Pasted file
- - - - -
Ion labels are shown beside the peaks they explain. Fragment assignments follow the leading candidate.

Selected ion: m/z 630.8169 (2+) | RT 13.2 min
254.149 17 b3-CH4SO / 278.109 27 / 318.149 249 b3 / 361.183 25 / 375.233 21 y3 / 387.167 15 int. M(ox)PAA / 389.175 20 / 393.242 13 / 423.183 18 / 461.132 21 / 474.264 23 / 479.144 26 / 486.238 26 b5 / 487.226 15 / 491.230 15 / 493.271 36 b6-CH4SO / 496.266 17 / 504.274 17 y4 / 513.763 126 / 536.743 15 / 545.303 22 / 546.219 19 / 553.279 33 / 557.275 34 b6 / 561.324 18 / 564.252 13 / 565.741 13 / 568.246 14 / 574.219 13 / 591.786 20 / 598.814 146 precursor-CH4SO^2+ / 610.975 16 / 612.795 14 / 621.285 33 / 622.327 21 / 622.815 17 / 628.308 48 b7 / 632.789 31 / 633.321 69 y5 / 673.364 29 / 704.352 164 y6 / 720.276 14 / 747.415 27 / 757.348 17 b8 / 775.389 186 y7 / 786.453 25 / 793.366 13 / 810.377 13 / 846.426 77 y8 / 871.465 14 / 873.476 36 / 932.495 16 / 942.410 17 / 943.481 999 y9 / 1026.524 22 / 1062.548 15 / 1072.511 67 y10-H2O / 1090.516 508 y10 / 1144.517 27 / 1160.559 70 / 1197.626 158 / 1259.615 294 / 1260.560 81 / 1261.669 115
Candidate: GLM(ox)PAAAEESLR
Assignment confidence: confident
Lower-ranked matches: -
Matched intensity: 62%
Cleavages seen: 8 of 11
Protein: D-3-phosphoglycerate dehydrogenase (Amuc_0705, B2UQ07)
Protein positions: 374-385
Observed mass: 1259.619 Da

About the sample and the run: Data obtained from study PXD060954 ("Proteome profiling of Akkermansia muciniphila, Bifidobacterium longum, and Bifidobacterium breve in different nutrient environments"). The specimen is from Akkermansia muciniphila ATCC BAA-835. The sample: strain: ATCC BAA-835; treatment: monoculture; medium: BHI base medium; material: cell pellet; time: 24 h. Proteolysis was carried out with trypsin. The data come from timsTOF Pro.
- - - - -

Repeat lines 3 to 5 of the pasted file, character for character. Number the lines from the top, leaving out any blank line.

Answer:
254.149 17 b3-CH4SO / 278.109 27 / 318.149 249 b3 / 361.183 25 / 375.233 21 y3 / 387.167 15 int. M(ox)PAA / 389.175 20 / 393.242 13 / 423.183 18 / 461.132 21 / 474.264 23 / 479.144 26 / 486.238 26 b5 / 487.226 15 / 491.230 15 / 493.271 36 b6-CH4SO / 496.266 17 / 504.274 17 y4 / 513.763 126 / 536.743 15 / 545.303 22 / 546.219 19 / 553.279 33 / 557.275 34 b6 / 561.324 18 / 564.252 13 / 565.741 13 / 568.246 14 / 574.219 13 / 591.786 20 / 598.814 146 precursor-CH4SO^2+ / 610.975 16 / 612.795 14 / 621.285 33 / 622.327 21 / 622.815 17 / 628.308 48 b7 / 632.789 31 / 633.321 69 y5 / 673.364 29 / 704.352 164 y6 / 720.276 14 / 747.415 27 / 757.348 17 b8 / 775.389 186 y7 / 786.453 25 / 793.366 13 / 810.377 13 / 846.426 77 y8 / 871.465 14 / 873.476 36 / 932.495 16 / 942.410 17 / 943.481 999 y9 / 1026.524 22 / 1062.548 15 / 1072.511 67 y10-H2O / 1090.516 508 y10 / 1144.517 27 / 1160.559 70 / 1197.626 158 / 1259.615 294 / 1260.560 81 / 1261.669 115
Candidate: GLM(ox)PAAAEESLR
Assignment confidence: confident